Movie Review: ‘Kin’ Blu-ray

Review by Bradley Smith

Bing has about 90 synonyms for “boring”, I wonder how many I squeeze into one review. Because Kin has potential, but ultimately was unimaginative and lifeless except for maybe the last 10 minutes or so when all the disparate storylines come together. The synopsis stated a “pulse-pounding crime thriller with a sci-fi twist”. But the main thread is more of a dull family drama with the lackluster crime thriller and sci-fi twist mostly woven into the background. There are some worthwhile special effects and I wouldn’t say I disliked the film, but I did find myself checking my watch more than a few times.

Myles Truitt stars as Elijah Solinski, an adopted son to Dennis Quaid’s Hal Solinski. Hal is tough on Elijah, trying to mold him into a decent human being. But Elijah gets suspended and spends his free time earning extra money by stealing scrap from seemingly abandoned properties. While salvaging, Elijah stumbles across numerous dead bodies and a futuristic weapon that is featured in just about every commercial I’ve seen.

Hal’s biological son, Jimmy (Jack Reynor), returns home to get back on his feet after a stint in prison. But Jimmy’s prison life is not behind him. It is soon revealed that Jimmy became indebted to a crime boss, Taylor (dryly played by James Franco). After a failed attempt to pay off the debt with stolen funds, Jimmy takes Elijah and the money and flees the state with Taylor following not at all close behind.

Being the responsible older brother that he is, Jimmy takes Elijah to an adult club for some “performance art”. The two mingle and grab the attention of the performers as well as security, who remain inactive until Jimmy tries to dance with one of the girls on stage. This is when we get the first shot of what the mystery weapon’s capabilities. Up to this point, Elijah had kept it hidden, only occasionally testing a few settings and somehow not accidentally blowing holes in the confined spaces he occupied. One of the dancers, Milly (Zoe Kravitz), joins the boys in their escape and for a while the road trip duo becomes a trio.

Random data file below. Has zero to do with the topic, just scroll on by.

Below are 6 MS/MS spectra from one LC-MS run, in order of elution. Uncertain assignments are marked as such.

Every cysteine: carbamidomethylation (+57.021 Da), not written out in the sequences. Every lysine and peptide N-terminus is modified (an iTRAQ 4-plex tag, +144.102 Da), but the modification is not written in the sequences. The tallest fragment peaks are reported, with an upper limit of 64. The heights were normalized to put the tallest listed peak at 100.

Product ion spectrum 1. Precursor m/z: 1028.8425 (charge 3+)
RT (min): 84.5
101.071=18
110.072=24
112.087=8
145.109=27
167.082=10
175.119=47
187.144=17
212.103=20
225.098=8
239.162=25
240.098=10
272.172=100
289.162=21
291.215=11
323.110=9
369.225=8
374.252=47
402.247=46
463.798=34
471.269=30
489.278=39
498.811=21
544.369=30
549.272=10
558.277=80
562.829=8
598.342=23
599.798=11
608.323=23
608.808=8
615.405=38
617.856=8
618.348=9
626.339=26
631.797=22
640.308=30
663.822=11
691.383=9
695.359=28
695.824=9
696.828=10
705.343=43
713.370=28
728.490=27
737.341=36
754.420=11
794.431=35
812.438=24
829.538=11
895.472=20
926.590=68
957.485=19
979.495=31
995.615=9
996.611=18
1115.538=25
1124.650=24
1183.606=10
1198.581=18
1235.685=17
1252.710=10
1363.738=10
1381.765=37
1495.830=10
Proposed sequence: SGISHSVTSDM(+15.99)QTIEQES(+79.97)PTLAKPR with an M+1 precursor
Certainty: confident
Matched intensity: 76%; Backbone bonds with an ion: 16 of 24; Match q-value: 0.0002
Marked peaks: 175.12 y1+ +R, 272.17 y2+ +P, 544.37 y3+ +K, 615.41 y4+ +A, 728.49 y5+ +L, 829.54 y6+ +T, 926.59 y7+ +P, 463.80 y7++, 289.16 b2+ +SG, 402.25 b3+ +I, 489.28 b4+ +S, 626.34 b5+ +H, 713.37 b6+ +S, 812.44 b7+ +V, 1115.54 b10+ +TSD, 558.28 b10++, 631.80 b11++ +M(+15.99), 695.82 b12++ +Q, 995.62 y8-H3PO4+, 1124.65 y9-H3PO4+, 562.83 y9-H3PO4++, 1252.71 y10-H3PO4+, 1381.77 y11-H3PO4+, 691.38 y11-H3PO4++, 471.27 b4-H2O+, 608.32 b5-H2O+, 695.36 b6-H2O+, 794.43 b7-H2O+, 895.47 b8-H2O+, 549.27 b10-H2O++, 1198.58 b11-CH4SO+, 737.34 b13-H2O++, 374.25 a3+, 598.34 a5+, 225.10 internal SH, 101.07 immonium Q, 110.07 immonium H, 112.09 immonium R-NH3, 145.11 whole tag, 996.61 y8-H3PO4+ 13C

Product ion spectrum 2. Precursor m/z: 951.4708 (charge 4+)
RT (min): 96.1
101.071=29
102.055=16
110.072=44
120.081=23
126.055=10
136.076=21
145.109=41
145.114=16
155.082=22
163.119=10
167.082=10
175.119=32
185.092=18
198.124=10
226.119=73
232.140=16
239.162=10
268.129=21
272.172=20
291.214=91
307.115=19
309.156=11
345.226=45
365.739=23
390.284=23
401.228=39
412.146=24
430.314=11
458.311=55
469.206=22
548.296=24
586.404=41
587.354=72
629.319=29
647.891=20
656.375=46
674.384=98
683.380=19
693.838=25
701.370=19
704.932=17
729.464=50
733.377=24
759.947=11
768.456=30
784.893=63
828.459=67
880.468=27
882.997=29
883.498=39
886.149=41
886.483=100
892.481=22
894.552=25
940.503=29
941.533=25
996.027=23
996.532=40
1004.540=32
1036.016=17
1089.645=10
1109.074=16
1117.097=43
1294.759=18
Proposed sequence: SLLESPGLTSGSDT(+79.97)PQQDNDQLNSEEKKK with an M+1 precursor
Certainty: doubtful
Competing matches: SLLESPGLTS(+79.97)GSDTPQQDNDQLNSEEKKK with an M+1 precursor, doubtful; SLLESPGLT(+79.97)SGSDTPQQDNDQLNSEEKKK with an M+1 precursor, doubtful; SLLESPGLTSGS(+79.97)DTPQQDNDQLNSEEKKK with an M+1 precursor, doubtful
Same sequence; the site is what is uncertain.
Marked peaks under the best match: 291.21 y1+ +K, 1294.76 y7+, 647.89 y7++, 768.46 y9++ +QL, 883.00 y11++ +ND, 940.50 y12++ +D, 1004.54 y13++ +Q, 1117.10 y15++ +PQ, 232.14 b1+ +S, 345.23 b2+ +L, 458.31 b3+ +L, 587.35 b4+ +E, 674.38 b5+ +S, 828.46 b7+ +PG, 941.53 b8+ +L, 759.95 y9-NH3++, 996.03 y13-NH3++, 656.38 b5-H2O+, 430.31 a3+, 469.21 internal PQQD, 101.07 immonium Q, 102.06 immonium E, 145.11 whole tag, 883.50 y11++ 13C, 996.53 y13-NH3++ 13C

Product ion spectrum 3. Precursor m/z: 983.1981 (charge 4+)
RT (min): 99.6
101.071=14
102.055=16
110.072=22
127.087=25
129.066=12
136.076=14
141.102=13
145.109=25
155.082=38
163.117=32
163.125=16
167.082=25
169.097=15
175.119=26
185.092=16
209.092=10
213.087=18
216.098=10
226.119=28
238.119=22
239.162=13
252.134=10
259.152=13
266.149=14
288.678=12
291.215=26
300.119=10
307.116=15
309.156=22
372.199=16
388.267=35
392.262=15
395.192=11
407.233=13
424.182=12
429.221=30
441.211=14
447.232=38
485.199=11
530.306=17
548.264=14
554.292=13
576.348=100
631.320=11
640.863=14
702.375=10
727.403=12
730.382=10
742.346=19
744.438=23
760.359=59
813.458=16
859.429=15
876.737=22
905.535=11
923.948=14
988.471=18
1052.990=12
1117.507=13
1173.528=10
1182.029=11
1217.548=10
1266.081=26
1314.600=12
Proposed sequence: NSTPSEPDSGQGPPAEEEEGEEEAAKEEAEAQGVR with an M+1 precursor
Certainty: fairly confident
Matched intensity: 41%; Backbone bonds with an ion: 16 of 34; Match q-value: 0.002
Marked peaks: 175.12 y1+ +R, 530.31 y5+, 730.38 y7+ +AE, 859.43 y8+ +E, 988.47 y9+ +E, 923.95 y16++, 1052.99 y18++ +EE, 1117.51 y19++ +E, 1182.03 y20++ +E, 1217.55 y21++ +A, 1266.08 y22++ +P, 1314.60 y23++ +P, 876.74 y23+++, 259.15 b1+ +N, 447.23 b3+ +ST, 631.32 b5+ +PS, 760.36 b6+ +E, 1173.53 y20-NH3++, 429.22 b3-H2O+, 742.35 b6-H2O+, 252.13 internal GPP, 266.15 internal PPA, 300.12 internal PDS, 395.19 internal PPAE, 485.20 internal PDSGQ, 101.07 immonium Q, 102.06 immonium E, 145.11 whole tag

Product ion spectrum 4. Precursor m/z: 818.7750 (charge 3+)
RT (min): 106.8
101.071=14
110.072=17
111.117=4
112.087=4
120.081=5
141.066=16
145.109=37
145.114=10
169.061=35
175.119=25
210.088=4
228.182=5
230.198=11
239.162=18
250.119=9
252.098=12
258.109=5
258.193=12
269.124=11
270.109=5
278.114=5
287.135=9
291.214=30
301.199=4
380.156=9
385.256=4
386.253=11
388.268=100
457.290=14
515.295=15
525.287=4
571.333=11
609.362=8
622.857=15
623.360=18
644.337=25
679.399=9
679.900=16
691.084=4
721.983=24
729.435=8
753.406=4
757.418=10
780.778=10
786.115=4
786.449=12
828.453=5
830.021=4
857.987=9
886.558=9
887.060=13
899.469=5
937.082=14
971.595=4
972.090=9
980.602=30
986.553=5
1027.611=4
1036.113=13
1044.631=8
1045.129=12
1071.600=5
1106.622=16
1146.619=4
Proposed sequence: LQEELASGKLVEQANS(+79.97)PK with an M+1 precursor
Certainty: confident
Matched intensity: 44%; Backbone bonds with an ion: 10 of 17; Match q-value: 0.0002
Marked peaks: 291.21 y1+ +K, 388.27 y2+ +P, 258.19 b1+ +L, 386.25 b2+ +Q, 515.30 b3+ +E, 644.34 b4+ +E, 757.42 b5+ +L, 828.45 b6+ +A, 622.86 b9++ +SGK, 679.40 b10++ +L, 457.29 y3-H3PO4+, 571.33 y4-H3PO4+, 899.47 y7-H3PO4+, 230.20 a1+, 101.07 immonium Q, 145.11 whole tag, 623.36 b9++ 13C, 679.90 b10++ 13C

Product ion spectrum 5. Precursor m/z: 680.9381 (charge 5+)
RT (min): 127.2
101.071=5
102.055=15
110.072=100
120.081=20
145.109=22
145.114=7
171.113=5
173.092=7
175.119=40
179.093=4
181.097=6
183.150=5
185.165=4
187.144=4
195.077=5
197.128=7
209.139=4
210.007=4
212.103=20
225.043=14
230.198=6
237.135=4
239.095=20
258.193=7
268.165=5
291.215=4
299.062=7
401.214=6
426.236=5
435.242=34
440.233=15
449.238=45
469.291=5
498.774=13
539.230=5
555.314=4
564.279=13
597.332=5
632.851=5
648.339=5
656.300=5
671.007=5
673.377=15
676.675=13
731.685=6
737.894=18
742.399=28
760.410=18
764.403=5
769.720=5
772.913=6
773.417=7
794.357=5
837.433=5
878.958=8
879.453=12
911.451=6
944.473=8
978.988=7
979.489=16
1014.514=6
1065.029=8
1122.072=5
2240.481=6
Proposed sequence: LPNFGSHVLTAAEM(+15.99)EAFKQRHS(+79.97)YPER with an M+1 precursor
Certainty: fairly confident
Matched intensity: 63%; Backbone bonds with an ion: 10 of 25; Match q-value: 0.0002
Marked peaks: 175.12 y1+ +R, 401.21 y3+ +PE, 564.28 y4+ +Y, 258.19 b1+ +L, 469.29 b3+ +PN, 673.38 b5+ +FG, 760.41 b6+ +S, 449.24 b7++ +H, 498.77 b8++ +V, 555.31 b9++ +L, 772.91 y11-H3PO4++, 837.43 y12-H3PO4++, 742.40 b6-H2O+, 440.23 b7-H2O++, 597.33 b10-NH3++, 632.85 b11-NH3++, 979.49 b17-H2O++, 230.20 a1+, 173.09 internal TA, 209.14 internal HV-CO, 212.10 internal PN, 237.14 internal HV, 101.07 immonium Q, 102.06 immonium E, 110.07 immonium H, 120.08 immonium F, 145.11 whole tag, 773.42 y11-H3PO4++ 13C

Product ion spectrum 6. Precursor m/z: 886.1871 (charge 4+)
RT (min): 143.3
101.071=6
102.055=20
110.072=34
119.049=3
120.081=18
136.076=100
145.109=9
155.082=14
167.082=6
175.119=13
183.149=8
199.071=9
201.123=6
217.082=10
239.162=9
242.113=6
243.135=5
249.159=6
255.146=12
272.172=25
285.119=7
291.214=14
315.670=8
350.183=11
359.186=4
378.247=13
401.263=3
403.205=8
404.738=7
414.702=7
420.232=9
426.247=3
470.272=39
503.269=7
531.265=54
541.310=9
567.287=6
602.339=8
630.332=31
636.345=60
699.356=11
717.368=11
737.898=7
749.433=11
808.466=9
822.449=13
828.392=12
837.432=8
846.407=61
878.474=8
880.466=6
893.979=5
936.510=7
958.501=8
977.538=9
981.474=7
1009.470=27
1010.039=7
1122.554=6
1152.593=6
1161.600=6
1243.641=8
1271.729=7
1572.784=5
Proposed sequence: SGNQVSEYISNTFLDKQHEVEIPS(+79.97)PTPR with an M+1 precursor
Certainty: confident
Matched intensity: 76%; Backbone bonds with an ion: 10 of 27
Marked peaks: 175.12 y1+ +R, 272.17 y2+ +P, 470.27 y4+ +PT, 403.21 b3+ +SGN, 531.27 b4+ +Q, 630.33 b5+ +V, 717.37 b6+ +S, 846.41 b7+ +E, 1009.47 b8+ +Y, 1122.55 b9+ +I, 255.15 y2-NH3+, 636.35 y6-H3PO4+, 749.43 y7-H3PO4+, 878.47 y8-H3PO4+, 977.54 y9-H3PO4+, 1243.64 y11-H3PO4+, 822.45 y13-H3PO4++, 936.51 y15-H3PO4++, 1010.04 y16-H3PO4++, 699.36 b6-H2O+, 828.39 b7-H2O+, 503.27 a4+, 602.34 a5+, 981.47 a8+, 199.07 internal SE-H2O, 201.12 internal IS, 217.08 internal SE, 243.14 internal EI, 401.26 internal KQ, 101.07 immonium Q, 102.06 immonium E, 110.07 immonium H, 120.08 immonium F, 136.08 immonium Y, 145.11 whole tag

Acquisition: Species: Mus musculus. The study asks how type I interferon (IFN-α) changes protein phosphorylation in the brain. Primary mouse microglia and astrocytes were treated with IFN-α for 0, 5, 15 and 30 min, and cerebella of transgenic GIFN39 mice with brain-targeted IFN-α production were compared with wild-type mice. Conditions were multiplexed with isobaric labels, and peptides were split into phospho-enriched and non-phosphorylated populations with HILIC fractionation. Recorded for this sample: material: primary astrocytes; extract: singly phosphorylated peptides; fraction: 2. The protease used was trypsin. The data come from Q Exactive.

The film touches on the sci-fi side occasionally. Two people, which are identified as “cleaners” in the credits, appear (off-screen through what sounded like a type of portal) in the warehouse where Elijah found the weapon. They are shown periodically using advanced technology to track the weapon. Personally, I would’ve loved to see more of these two and their tech rather than the foolish and/or dull antics of Jimmy, Elijah, and even Taylor.

Most of Taylor’s scenes between the failed robbery and the climax are either driven by happenstance or serve no useful purpose to the plot. I.e. twice Taylor gets a lead on Jimmy by accident because of Jimmy’s carelessness. And the convenience store scene when he needs to use the bathroom could be removed and it would not hurt the story one iota.
Therein lies one of my problems with the film, there are more than a few of those scenes. But also, some of the scenes that do advance the plot aren’t well thought out, poorly executed, or not very realistic. Take, for example, a scene in which the brothers are retrieving “their” money from a room full of criminals with guns at poker tables. The second the brothers leave that room with “their” money, all the criminals grab their guns and start chasing the brothers. Yet, with no prior knowledge of the layout and falling (likely for dramatic effect), the brothers get a sizable lead ahead of the criminals.

The more I think about what to write, the less of the movie I like. The climax of the film is almost worth sitting through everything beforehand. The separate storylines come together for a classic showdown with the promised sci-fi twist. You got the brothers and inept cops on one side, Taylor and his crew on another, FBI agents and SWAT outside, and the cleaners show up to reveal their purpose and shed some light of the mystery gun. My favorite scene in the movie is when the cleaners ride in on their stolen motorcycles, one hits a police car, flips off the bike over the car and lands standing straight up walking forward (it’s in the trailer, check it out).

The visual effects are very good, especially, again, in roughly the last 10 minutes, though the cutaways to the cleaners early on also provide some visual stimulation. Available in stores on Tuesday, November 20.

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